ntest$# $func$ LANGUAGE SQL STABLE;

but, that doesn't work - appears to be a bug in PostgreSQL AFICS.

ntest=# select *, stringtest.colint from stringtest; 
              my_string              | colint 
 /blah/moreblah/4556/stuff/file.name |   4556
 /blah/moreblah/stuff/3434/file.name |   4556
 /users/test/34343/sfdsfs/6778       |   4556
 /users/test/34343/sfdsfs/677990     |   4556
(4 rows)

Definitely bad - same value for all of my function's derived values.

So, next I tried here using a CTE and bingo!

  SELECT *, (array_to_string(regexp_matches(my_string, '\d+', 'i'), ';'))::integer AS t
  FROM stringtest
WHERE tab.t = 3434;


    my_string              |  t   
 /blah/moreblah/stuff/3434/file.name | 3434
(1 row)

Seems like a bit of a hack, but it gets the job done! :-) If you only want specific columns in stringtest, name the columns individually in tab - e.g.

ntest=# WITH tab AS
ntest-# (
ntest(#   SELECT my_string, (array_to_string(regexp_matches(my_string, '\d+', 'i'), ';'))::integer AS t
ntest(#   FROM stringtest
ntest(# )
ntest-# SELECT my_string FROM tab
ntest-# WHERE tab.t = 3434;
(1 row)

Final thought, it might be just as well to have a TRIGGER on the table and do an INSERT into an additional field of just the account_id integer - that would make it very efficient for searching - it's a pity that PostgreSQL's [persisted | calculated | computed | generated] field functionality isn't up to the job - they are pretty cool when used correctly.


I was thinking that this shouldn't be that tricky - and then I pondered Occam's razor - don't make things more complicated than they have to be - or K.I.S.S.. Would you believe that this works a treat?

SELECT *, (SELECT ((array_to_string(regexp_matches(my_string, '\d+', 'i'), ';'))::integer)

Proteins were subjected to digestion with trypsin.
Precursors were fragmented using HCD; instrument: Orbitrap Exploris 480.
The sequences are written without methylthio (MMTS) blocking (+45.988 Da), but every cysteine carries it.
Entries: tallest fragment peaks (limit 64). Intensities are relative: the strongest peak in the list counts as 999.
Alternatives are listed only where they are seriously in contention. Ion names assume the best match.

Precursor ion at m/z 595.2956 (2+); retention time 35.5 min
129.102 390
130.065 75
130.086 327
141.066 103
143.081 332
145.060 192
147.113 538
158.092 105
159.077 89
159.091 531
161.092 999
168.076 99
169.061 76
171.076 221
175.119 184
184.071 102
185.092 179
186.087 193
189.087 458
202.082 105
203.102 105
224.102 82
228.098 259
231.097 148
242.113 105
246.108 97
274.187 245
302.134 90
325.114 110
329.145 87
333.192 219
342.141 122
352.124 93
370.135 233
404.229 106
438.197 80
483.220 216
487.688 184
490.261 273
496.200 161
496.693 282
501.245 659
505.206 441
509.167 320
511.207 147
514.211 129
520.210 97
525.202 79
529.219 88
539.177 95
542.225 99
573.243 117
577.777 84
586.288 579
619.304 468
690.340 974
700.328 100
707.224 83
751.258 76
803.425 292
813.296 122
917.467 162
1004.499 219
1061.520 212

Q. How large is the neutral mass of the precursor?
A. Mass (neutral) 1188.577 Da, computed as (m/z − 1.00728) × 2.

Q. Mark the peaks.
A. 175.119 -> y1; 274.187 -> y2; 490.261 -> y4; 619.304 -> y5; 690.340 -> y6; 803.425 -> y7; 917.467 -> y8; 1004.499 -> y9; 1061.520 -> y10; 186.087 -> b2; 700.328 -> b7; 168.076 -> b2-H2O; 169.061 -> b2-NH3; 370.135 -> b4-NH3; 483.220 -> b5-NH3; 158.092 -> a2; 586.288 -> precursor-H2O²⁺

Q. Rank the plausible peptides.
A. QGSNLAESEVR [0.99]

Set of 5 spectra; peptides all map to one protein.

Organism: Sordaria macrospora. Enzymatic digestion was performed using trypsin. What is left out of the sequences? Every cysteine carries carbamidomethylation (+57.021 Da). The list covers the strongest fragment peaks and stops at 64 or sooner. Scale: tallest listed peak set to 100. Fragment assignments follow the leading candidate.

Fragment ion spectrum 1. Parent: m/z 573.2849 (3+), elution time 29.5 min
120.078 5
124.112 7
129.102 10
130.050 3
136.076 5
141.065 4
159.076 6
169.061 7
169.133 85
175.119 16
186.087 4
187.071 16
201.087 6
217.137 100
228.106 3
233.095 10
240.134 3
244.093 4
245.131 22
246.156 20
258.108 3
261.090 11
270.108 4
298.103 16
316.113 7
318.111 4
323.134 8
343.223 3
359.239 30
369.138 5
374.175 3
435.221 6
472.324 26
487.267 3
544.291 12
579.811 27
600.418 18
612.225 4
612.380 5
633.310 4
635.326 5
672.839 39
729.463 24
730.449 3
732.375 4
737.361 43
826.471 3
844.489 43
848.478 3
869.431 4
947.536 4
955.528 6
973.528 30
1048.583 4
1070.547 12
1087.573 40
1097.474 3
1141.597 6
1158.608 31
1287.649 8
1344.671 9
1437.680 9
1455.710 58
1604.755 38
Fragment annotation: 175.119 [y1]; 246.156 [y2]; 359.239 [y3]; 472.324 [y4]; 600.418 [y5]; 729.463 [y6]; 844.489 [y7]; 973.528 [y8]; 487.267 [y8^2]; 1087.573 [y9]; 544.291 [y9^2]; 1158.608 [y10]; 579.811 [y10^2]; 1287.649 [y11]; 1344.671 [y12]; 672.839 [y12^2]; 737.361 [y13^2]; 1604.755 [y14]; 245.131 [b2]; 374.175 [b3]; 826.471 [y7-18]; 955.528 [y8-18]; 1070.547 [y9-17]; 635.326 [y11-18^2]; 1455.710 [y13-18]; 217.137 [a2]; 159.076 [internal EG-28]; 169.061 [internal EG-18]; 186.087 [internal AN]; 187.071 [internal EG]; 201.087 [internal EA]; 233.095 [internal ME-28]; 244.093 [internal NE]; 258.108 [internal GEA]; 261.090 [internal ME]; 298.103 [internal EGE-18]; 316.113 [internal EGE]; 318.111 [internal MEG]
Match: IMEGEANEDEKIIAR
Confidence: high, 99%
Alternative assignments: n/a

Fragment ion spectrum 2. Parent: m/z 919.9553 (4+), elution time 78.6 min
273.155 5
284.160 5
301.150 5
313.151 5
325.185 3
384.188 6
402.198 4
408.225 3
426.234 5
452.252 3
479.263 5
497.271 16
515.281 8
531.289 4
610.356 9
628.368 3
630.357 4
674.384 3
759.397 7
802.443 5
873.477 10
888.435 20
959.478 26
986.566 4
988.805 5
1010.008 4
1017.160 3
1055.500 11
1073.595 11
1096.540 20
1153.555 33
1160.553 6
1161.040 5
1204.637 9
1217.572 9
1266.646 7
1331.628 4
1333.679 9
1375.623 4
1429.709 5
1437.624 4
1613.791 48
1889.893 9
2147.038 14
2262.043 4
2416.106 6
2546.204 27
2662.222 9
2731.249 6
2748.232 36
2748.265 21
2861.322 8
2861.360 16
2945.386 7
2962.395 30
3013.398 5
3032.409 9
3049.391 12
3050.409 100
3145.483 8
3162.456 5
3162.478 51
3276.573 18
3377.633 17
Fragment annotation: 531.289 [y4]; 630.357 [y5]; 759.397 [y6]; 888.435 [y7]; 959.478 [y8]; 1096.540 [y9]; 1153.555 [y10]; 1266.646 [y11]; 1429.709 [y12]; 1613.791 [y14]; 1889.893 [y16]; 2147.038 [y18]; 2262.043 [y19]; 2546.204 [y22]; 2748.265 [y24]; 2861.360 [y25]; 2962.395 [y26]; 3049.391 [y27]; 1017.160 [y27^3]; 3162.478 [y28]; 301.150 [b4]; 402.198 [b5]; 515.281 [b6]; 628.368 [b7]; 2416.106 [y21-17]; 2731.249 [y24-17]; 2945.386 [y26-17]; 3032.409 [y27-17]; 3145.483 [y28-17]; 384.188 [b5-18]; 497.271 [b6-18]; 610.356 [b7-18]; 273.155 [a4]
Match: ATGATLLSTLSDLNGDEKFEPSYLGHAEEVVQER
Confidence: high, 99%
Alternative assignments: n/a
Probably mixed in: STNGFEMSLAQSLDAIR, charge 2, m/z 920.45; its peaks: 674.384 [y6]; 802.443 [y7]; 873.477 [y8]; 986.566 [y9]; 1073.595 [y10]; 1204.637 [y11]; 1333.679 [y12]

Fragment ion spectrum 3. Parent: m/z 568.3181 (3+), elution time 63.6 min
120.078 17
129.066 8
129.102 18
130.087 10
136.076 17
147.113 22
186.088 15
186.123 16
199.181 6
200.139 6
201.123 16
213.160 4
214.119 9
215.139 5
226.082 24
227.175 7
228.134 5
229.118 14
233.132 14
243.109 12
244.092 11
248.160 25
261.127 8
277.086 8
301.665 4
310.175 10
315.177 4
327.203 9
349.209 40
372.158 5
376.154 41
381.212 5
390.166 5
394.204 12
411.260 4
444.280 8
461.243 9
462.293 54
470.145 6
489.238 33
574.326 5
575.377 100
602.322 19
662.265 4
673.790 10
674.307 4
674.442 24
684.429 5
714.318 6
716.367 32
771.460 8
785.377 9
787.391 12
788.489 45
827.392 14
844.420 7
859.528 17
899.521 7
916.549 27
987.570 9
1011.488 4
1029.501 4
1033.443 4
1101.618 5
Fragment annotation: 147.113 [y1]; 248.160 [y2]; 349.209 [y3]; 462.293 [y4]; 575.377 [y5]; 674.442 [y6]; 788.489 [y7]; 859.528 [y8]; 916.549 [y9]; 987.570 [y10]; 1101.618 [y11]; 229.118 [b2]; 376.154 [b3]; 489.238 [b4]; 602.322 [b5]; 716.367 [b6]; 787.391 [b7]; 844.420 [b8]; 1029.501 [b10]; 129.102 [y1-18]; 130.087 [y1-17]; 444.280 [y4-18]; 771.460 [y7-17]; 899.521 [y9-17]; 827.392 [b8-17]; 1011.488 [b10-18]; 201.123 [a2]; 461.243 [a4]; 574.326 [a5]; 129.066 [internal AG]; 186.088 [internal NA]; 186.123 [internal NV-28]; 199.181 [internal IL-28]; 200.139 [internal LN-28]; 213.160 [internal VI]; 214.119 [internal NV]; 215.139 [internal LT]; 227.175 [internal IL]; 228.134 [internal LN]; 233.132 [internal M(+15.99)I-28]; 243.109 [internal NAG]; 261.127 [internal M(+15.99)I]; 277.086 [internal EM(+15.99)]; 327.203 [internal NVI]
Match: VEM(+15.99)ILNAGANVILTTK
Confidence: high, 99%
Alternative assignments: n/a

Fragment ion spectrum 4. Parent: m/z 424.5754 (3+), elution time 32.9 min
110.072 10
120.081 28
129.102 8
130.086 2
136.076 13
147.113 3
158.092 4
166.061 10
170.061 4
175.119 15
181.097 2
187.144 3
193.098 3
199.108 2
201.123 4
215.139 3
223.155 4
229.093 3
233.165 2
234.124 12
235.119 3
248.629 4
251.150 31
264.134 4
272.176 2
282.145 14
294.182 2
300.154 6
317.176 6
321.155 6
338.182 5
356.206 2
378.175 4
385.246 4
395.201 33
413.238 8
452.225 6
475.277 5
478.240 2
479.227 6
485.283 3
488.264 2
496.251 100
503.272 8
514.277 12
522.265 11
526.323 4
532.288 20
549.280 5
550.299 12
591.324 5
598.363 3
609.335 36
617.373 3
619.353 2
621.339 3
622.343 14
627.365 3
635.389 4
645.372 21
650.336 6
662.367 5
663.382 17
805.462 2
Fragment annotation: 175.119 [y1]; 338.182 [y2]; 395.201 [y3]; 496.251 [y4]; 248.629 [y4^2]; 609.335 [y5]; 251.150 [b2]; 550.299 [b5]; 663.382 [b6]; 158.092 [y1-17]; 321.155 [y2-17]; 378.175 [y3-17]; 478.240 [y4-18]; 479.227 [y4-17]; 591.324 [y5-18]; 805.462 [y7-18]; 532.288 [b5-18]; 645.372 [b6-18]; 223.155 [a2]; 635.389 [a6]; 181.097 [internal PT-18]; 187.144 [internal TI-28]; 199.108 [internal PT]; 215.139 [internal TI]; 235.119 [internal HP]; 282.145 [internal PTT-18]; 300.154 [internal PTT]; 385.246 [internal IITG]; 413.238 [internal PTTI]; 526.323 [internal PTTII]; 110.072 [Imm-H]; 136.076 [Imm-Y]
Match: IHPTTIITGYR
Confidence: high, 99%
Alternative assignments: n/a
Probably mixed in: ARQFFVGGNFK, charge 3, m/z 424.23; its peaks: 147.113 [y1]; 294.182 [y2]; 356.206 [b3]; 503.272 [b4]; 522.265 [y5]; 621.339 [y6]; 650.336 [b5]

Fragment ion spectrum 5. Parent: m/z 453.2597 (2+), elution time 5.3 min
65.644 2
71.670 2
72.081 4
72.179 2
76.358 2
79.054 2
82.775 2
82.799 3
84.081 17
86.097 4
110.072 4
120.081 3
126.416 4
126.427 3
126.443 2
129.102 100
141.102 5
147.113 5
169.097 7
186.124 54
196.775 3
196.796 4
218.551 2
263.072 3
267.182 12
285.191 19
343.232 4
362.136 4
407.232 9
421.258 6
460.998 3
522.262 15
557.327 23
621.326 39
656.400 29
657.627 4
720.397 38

AS account_id)
FROM stringtest;

Now the view:

ntest=# select * from vtest;
              my_string              | account_id 
 /blah/moreblah/4556/stuff/file.name |       4556
 /blah/moreblah/stuff/3434/file.name |       3434
 /users/test/34343/sfdsfs/6778       |      34343
 /users/test/34343/sfdsfs/677990     |      34343
(4 rows)

And, selecting from same with WHERE clause:

ntest=# select * from vtest where account_id = 4556;

gives (gulp... after all that! :-) )

              my_string              | account_id 
 /blah/moreblah/4556/stuff/file.name |       4556
(1 row)
  • That's great!! Just one more thing: Can I add some WHERE clause to it? Like: WHERE id = 4561 ?
    – user83914
    Apr 27, 2016 at 1:58
  • @JohnThomaz - check out my edit and final thought - HTH.
    – Vérace
    Apr 27, 2016 at 3:01
  • 2
    You are right it does not need to be that complicated (or tricky). A simple split_part() will do.
    – user1822
    Apr 27, 2016 at 6:28
  • 1
    but, that doesn't work - appears to be a bug in PostgreSQL AFICS. What does not work exactly? The function looks fine. (Except that all of this seems like overkill in the face of a simple split_part()) Apr 27, 2016 at 12:12

...or you can simply use parenthesis to isolate the components and cast as usual:

select ((regexp_matches(full_path, '\d+'))[1])::int
from gorfs.seg
where account_id = 4865

The question is: why do you need to extract the account_id from the full_path if you already have it in the where clause?